Putting Flesh on the Reading Skeleton

In my last post I argued for the necessity of communal reading, specifically, reading aloud together as a family. The discussion of this practice naturally leads to questions about the reading life in general. I don’t, however, want to give the impression that the reading aloud that we do as a family should constitute the entirety of our reading. This will only be a single tool in our arsenal, and I plan to briefly suggest others to give a fuller perspective about what the Christian reading life can be like.

To assist us in filling out the picture of our reading lives, we need to ask ourselves about our goals. This doesn’t have to be a overwhelming question, but it can make you ask why you do a lot of things that you do. This is why the choices of where we direct our attention are pivotal. In the day of the smartphone and the television, if you are not intentional about reading, exercising, praying, etc. you will have something else presented forced to your attention for consideration. Technology, for better or worse has presented us with this difficulty. Why do you want to read?

While you’re wrestling with some of your objectives there, let me throw out additional options to enable the reading life to grow in a way that will help you accomplish your goals.

  • Reading aloud together- Again, I discussed this last time, so review the post if you haven’t seen it here.
  • Discussion about what you’re reading- My wife and I have reading tastes that can be quite disparate sometimes, but we still have a good time telling each other about what we’re reading and why we think its important (or not!). In some respects, we’ve both come around on some subjects, and they’ve gradually made their way to our ‘reading together’ list.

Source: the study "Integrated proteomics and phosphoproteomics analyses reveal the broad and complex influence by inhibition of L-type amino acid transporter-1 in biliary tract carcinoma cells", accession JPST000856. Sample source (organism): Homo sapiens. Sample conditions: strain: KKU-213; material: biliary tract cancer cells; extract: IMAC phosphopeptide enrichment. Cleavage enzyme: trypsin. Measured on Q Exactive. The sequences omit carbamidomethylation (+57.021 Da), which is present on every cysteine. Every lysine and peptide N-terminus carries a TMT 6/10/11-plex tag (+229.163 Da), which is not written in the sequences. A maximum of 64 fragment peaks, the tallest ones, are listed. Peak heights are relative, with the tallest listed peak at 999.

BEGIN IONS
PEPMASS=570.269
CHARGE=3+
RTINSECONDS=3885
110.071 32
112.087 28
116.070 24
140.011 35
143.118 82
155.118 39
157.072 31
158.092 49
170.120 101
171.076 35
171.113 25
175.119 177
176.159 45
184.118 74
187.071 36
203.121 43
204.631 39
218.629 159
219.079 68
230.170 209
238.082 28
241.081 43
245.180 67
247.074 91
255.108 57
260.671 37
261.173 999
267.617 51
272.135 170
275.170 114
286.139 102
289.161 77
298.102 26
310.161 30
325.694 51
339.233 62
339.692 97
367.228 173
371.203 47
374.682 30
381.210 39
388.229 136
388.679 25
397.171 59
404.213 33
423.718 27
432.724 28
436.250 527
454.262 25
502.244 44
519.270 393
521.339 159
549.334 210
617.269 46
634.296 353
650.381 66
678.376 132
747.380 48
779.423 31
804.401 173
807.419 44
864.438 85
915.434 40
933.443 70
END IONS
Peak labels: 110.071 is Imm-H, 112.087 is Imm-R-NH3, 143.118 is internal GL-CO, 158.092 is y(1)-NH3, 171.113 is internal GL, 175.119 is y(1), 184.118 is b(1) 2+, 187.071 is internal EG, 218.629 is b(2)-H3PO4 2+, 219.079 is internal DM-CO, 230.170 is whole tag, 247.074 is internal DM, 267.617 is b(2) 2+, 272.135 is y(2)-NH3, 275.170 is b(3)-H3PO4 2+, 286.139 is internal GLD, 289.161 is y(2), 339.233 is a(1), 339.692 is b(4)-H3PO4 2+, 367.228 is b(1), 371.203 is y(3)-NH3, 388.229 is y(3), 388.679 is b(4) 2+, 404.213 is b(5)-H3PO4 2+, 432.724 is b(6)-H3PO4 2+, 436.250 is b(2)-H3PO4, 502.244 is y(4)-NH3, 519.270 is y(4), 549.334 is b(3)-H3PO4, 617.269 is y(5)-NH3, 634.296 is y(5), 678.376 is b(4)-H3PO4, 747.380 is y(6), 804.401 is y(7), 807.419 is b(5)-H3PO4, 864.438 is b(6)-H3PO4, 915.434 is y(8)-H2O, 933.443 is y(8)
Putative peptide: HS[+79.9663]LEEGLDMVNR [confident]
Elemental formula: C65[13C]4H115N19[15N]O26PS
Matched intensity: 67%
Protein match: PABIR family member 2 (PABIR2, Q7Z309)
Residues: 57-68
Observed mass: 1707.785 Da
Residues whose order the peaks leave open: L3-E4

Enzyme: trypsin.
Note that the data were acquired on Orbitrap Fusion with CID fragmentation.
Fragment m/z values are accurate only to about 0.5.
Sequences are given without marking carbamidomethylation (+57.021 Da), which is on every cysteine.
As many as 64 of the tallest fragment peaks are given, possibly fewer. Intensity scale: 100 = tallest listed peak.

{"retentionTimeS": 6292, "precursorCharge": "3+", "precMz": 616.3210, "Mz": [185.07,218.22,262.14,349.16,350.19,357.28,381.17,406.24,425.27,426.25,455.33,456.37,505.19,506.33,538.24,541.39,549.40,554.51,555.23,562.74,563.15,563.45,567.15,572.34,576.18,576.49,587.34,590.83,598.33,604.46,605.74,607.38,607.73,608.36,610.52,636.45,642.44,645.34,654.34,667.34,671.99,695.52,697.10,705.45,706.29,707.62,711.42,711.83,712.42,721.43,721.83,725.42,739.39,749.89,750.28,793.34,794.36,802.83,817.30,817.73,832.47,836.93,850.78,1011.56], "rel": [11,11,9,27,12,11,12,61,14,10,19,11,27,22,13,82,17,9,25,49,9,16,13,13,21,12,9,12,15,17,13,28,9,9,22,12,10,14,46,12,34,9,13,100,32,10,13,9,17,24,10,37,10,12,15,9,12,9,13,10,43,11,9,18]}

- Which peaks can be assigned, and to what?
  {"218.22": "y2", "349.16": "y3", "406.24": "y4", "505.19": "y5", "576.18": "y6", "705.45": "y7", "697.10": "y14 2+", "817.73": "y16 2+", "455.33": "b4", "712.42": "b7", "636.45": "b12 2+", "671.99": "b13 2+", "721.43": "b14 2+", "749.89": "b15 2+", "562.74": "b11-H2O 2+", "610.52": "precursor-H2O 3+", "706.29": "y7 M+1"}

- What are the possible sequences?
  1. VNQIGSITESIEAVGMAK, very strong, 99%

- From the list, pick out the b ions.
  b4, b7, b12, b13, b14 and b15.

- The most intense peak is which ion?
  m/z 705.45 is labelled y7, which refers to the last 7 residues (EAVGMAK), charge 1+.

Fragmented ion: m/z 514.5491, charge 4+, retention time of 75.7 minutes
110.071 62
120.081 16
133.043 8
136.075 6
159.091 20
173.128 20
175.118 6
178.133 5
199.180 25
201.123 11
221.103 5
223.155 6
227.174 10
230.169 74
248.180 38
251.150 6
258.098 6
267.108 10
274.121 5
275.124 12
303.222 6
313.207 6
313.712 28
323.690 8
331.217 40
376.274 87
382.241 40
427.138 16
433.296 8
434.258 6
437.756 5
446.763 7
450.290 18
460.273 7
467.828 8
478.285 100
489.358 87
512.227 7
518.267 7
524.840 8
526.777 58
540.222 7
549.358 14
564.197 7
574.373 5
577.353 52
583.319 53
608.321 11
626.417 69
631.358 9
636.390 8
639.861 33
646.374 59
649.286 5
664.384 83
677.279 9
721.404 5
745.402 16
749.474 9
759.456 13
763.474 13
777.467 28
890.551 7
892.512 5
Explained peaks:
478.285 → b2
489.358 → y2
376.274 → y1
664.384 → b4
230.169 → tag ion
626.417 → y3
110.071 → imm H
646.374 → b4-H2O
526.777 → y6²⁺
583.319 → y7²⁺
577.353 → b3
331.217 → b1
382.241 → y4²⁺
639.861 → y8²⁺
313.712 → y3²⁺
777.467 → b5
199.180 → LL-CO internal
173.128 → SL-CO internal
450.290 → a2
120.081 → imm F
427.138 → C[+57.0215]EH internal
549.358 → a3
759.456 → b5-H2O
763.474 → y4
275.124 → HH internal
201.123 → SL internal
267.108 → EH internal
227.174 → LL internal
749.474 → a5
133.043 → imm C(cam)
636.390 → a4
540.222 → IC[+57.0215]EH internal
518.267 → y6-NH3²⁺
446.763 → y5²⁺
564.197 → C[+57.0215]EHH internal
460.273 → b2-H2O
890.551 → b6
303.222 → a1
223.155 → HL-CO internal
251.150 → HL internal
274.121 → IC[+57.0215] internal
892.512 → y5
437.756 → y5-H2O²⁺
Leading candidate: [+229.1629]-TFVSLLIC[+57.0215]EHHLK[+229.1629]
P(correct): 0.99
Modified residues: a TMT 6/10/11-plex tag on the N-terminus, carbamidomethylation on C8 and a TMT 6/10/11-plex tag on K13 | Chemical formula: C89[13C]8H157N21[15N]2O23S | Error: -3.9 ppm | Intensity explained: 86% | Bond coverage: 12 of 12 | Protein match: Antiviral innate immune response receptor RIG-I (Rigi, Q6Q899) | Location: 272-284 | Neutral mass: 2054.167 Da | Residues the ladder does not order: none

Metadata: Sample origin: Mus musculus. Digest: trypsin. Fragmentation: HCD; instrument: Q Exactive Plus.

• Audiobooks- This topic deserves many posts, though it would fall outside the scope of this blog. Jessica Manuel, English prof and blogger has written up several pieces on audio books and reading in general to get you started. The important thing to see here is that you can squeeze in this kind of ‘reading’ in many places and situations. Check out Jessica’s post. I highly recommend it.
  • Individual reading- This is undoubtedly where the meat of your reading life will reside. Privately, you can read books to entertain, inform, or challenge you. You will need to spend time sorting out why you want to be reading and planning how you are going to get there.

I’m aware that much more can be said here about the various ways in which we get the reading accomplished that we would like to. I can’t say enough how helpful a planning session can be for organizing your reading life into the kind of shape that suits your responsibilities and life situation. We will not drift into accomplishing these goals; let us take a long term view on shaping ourselves and our families with our reading. Let me know your thoughts on this post! Our reading lives can look very different so I would love to hear from you about what works and what doesn’t. If you’d like to receive regular updates to this blog, simply subscribe below.

2 thoughts on “Putting Flesh on the Reading Skeleton

  1. This was just what I needed to read. I am having the hardest time disciplining myself. It takes “discipline” for me to read! (Apparently!) At first I always considered myself too busy, but now I am noticing just what I spend my free time on and that it could easily be replaced by reading and I still don’t read! I just thought I was crazy that I read this while going through this mental struggle.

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  2. Thanks, Sarah. For hectic schedules, one author recommended establishing a reading schedule that you can reliably commit to. It needs to be realistic- so you could start by committing to reading 15 minutes every day at a specific time. Sometimes a plan is all you need to get the reading done that you would like to.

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